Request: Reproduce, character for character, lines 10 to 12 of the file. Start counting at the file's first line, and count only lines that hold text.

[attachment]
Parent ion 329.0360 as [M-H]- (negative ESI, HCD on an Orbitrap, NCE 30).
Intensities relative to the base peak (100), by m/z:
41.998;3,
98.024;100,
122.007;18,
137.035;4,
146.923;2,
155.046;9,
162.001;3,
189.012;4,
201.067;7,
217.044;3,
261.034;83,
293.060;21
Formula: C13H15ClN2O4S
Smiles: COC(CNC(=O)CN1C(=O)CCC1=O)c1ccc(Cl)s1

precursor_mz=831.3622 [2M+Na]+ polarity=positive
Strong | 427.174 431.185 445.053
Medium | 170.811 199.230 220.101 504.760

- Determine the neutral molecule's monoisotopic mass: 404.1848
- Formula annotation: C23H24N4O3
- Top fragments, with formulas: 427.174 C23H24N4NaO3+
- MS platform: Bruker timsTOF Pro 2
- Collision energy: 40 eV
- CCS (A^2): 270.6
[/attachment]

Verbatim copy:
189.012;4,
201.067;7,
217.044;3,